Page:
The good stuff is below this. Look there!
View this email in your browser
Hey there! If you're new here, I'm so glad to see you. I'm Amma Marfo- a writer, speaker, and #HigherEd free agent who speaks and presents on issues in higher education. I'm also a constant advocate for creativity, champion for all things funny, and a semi-professional introvert. Welcome, and I hope you enjoy :)
Several years ago, I remember having a conversation with someone (I wish I could remember who) who had sworn off wishing students "Good luck" during midterms and finals season. The idea of luck factoring into performance on tests, the person argued, takes control and agency away from the test-taker. It casually, if unintentionally, implies that the individual isn't in control of the outcome. In truth, I can't argue with the premise. It changed the way I talk to students about demonstrating their knowledge. I try to assure the ones that I know are prepared of that fact, while those who are nervous are encouraged to examine the areas that they're uncomfortable with.

I have been reminded of this conversation a LOT in the first few months of the year, as I stumble through awkward conversations about my new vocational path. "How's the freelance life going?", friends and former colleagues will ask. I won't lie to you, for those who haven't yet gotten to ask me- I love the flexibility and freedom to decide where my priorities lie, but it is an inherently uncertain enterprise. Addressing that uncertainty diplomatically is difficult.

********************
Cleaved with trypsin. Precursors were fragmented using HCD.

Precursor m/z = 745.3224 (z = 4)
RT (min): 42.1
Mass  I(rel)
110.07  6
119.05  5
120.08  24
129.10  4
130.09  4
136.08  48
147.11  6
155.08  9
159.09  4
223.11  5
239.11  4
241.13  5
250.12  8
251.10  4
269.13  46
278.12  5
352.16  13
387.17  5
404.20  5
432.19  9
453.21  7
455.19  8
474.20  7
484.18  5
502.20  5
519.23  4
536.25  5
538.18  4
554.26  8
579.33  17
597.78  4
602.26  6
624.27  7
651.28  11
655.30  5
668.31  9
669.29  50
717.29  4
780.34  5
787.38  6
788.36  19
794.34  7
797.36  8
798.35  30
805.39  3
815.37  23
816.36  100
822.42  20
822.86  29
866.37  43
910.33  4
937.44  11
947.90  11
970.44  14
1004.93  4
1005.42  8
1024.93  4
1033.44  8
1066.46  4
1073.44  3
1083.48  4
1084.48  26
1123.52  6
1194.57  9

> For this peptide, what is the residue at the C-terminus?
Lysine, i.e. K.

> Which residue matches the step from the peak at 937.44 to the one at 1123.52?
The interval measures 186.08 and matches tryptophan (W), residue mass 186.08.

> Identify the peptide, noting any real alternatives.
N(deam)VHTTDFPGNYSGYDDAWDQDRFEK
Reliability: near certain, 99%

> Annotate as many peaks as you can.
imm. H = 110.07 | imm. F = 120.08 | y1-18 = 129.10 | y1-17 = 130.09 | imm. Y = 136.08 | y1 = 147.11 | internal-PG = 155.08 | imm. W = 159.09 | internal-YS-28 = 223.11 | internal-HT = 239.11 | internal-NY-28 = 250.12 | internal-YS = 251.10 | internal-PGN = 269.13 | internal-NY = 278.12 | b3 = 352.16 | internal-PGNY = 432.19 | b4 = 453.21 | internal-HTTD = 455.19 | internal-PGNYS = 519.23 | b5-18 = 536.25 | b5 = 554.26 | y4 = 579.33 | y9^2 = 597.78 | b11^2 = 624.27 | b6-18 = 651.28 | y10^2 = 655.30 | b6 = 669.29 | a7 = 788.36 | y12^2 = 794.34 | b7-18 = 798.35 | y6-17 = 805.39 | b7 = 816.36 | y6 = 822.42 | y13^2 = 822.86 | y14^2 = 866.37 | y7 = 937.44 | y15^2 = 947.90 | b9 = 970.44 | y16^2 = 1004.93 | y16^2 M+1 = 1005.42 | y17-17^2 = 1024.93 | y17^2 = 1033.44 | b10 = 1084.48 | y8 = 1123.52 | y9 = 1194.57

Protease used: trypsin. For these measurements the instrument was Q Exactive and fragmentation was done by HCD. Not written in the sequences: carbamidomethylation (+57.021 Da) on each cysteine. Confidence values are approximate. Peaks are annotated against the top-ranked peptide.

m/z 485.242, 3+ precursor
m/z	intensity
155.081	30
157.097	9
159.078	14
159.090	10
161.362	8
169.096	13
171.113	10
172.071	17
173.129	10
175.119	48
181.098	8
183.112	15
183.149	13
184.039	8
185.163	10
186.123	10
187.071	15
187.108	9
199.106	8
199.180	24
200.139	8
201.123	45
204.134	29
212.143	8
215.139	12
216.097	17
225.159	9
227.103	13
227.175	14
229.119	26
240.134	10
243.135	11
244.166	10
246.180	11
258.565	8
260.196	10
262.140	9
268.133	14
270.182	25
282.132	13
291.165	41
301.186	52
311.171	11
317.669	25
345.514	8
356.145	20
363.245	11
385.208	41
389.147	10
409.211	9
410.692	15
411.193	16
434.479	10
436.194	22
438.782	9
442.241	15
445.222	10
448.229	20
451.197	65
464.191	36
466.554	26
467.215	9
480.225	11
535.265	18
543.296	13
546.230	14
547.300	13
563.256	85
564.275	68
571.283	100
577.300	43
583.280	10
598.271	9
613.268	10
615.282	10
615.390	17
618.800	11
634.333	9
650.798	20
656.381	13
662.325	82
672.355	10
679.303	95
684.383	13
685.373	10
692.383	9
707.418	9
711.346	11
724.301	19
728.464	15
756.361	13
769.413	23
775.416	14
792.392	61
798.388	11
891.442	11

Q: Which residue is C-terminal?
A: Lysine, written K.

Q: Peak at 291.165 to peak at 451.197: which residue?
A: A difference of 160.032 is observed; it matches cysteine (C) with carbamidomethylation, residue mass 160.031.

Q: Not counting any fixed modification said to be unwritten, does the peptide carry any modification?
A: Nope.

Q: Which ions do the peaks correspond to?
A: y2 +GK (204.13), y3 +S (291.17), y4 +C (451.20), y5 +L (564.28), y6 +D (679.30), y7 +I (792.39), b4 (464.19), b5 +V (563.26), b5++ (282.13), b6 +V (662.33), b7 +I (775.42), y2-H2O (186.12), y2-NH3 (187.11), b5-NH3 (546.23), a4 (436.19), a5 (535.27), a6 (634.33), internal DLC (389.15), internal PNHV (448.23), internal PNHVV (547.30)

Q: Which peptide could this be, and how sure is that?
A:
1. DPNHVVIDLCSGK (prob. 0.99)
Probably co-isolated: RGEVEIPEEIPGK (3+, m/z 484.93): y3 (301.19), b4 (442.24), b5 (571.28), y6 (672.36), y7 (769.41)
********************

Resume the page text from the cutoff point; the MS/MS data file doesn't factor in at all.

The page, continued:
• Working from home is the way I was meant to work, and not because of the more relaxed attire...
  • I'm doing well, but I'm nervous a lot.
  • I'm confident in my skills and their value in the market, but am scared that I won't be able to show myself as useful.
  • And despite all this...not only do I not regret it in the slightest, if given the choice to do it again I'd have done it sooner.
So if you're prepared for a complicated and honest answer, this is the one I'd give if it wasn't easier and less vulnerable to just fall into the "Fine!" trap.

The answers that I get in conversations about this are...well, weird to me. I completely understand why. Blazing a trail like this isn't something that most of us see as an option. Years of placing people in boxes (starting with asking toddlers what they want to be when they grow up) have done this, and makes it awkward to interact with people who have chosen to do something different. So while I've gotten some less-than-appropriate ones ("What do you even do all day?" or "Do you have insurance, though?") most responses in these conversations include things like "I could never do that" or "You're so brave!"